The lyrics throughout Making a Door Less Open aren’t as indefensible as those on “Hollywood,” but they’re rarely as relatable as anything they’ve released prior. Gone are the lines like “You have no right to be depressed / You haven’t tried hard enough to like it / Haven’t seen enough of this world yet / But it hurts, it hurts, it hurts, it hurts.” Instead, Toledo’s songwriting is streamlined too much, which has adverse effects on the album itself. With fewer refrains and memorable melodies to latch onto than ever before, the lyrics, which find Toledo grappling with fame and deteriorating relationships, revert to well-worn rock ‘n’ roll territory, not really offering anything new.

All that said, Toledo is frequently frustrated with listeners, particularly critics, ingesting his lyrics as autobiographical, as this New York Times profile suggests. He’s currently attempting to occupy a new gasmask-wearing alter-ego named Trait, referencing his frankly unlistenable comedy-EDM/rap side project with drummer Andrew Katz called 1 Trait Danger. But it’s tough to figure out how the two projects interact on Making a Door Less Open: The concept—could this be a concept album?—is simply vague at best, made even more confusing with at least two separate tracklists.

There’s a very real chance this would all make more sense with the new, deconstructed live set the band has been talking up for quite some time. But because of the coronavirus-induced concert shutdown, we may have to judge the album solely on the recording rather than the theatrical live set it was apparently made for. And that’s a shame, because Making a Door Less Open isn’t as memorable as its predecessors on its own: Toledo’s vision as a whole never feels truly fleshed out, representing the first legitimate misfire in the career of one of this generation’s most talented indie-rock songwriters.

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Perfume Genius’ Mike Hadreas is one of modern pop’s true boundary-pushing juggernauts. Each of his four albums—but particularly the last two: 2014’s Too Bright and 2017’s No Shape—rattled with sonic magnificence and lyrics of deep trauma, the fierce reclamation of space and the transcendence of love and intimacy. Hadreas is fresh off a collaborative dance piece with choreographer Kate Wallich and The YC dance company, and he’s now poised to bring that vulnerable physicality to his first Perfume Genius album in three years: Set My Heart on Fire Immediately. While No Shape saw him lean into bold, adventurous art-pop, Set My Heart sees him embrace American rock ‘n’ roll glory. It still preserves his enthralling tenderness and idiosyncratic pop palette, but it adds torched guitars and classic rock melodies. Songs like “Describe” are led by a dreamy, prevailing calm while still shaking the ground with guitar distortion. It’s Hadreas at his most abstract and carefree.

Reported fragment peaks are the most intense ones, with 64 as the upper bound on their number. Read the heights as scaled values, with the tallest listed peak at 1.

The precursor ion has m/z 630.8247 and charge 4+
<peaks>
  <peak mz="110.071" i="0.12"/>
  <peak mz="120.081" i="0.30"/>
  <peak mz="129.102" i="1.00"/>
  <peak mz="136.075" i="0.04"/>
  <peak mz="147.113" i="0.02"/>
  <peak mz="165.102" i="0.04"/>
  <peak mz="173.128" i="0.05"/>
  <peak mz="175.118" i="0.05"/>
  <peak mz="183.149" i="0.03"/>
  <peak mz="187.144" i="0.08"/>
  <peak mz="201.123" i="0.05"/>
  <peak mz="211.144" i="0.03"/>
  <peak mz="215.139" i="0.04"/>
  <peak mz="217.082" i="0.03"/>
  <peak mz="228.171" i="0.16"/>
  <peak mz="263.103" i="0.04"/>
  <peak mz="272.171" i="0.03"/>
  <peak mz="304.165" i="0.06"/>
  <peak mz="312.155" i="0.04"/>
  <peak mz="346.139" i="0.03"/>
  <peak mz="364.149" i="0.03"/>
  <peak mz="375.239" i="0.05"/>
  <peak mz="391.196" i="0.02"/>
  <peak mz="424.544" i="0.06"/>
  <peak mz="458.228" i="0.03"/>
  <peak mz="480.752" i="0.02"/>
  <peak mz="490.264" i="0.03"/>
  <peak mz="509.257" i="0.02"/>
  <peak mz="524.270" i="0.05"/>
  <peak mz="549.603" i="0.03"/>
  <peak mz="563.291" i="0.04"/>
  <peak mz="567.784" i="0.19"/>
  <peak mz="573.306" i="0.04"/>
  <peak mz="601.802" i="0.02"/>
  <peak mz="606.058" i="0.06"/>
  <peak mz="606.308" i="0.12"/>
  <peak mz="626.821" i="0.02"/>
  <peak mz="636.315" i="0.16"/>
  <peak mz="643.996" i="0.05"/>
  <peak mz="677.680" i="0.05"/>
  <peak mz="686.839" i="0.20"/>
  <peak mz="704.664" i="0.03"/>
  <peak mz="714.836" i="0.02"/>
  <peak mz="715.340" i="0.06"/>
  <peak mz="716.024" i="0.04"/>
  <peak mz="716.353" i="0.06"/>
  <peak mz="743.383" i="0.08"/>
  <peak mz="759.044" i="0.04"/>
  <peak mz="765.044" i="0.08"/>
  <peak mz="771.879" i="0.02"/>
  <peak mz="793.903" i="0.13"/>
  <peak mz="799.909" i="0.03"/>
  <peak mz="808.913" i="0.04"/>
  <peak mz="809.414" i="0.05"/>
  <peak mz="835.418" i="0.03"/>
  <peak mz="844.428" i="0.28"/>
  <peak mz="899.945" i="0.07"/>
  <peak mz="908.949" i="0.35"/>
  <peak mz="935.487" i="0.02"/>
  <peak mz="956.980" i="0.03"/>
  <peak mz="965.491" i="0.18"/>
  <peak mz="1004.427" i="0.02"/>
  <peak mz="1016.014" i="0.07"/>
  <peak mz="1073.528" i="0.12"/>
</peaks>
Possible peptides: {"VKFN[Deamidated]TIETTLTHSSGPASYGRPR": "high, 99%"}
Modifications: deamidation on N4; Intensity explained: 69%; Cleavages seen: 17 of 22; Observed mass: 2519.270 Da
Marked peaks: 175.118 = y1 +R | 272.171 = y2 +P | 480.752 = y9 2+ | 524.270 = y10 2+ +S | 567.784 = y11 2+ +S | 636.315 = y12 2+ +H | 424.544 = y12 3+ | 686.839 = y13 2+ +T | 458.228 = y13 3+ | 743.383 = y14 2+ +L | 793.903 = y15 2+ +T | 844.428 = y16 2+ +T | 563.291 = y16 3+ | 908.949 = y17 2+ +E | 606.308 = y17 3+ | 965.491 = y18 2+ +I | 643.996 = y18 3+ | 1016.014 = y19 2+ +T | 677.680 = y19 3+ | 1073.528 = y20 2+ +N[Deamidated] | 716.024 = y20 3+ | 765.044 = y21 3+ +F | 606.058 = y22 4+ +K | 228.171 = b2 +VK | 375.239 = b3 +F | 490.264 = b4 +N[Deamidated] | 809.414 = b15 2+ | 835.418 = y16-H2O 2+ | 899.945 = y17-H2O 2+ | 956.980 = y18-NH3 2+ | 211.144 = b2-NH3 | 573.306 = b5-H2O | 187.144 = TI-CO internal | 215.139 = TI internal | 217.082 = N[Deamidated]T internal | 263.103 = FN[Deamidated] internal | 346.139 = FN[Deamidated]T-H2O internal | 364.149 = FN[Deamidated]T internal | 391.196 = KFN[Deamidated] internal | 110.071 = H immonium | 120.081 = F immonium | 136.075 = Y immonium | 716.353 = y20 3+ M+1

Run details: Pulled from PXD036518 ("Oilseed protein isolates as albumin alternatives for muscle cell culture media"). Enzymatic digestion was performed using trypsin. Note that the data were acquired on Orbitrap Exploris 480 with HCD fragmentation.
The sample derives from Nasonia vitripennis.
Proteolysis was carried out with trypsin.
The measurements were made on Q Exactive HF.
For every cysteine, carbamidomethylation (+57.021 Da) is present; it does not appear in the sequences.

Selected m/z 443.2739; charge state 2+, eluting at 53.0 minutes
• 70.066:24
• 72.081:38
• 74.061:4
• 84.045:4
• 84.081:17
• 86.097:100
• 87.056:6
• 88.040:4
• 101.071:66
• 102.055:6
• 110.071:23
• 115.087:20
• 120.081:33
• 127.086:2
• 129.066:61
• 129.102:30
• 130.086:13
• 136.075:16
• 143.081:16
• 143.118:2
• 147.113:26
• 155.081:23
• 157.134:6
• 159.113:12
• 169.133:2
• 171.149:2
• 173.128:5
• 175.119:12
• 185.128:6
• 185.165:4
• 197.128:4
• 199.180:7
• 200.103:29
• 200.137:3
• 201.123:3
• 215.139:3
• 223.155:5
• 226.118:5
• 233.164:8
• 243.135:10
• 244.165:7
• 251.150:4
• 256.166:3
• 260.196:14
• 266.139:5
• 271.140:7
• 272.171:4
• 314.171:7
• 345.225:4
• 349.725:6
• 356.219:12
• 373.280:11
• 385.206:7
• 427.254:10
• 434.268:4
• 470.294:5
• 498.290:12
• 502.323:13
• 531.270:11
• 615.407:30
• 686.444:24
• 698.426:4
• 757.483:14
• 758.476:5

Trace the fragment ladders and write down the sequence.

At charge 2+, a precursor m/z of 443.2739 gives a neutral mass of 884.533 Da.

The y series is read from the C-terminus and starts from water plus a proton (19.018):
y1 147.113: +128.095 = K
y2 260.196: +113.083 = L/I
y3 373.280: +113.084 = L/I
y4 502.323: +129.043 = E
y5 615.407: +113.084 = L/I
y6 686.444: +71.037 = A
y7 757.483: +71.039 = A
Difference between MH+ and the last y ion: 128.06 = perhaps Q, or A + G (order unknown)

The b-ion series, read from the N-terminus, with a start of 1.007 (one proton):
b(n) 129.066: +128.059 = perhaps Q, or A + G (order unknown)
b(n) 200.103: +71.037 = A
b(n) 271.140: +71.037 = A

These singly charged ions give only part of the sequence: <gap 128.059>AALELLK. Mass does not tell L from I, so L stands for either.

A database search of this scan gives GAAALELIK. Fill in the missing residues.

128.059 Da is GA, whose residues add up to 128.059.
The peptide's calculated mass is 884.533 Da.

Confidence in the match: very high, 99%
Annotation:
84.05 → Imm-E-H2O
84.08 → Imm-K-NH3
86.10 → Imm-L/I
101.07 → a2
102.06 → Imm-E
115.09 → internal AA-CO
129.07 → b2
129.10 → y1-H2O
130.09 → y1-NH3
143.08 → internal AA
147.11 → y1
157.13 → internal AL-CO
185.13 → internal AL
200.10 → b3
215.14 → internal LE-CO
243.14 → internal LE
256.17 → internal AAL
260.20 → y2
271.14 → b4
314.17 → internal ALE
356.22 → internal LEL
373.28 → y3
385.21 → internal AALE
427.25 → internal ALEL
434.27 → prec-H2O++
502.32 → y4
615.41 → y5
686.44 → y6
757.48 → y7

While I haven’t previously delved into the albums of Perfume Genius (Mike Hadreas), I read his profile/interview in The New Yorker and was immediately intrigued, so I went straight to listen to Set My Heart on Fire Immediately, his new record; the song that grabbed me the most was “On the Floor.” It has a steady, side-to-side groove, the kind that might bring you to the nearest dancefloor on a cool evening.

The lyrics however drip with longing, and a touch of fear. Hadreas sings of big feelings for someone, presumably big love, and begs, “take this wildness away,” as the instruments pare down for a moment, leaving only the desperation in his voice before the groove picks back up. 

From Perfume Genius‘ new album ‘Set My Heart On Fire Immediately” released on May 15th, 2020 on Matador Records.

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Set My Heart on Fire Immediately, the fifth studio album by Perfume Genius, boasts the best album title of 2020. There’s a visceral quality to it that not only paints a picture, but beautifully marries the urgent earnestness and theatrical camp that has defined his decade-long career. The album contains some typically transcendent musings on love and self and acceptance, this time painted with colours of rock and country – two traditionally hyper-masculine genres, confidently embodied and beautifully muddied by one of the most enigmatic artists working right now.

Perfume Genius’ Mike Hadreas is one of modern pop’s true boundary-pushing juggernauts. Each of his four albums—but particularly the last two: 2014’s Too Bright and 2017’s No Shape—rattled with sonic magnificence and lyrics of deep trauma, the fierce reclamation of space and the transcendence of love and intimacy. Hadreas is fresh off a collaborative dance piece with choreographer Kate Wallich and The YC dance company, and he’s now poised to bring that vulnerable physicality to his first Perfume Genius album in three years: Set My Heart on Fire Immediately. While No Shape saw him lean into bold, adventurous art-pop, Set My Heart sees him embrace American rock ‘n’ roll glory. It still preserves his enthralling tenderness and idiosyncratic pop palette, but it adds torched guitars and classic rock melodies. Songs like “Describe” are led by a dreamy, prevailing calm while still shaking the ground with guitar distortion. It’s Hadreas at his most abstract and carefree.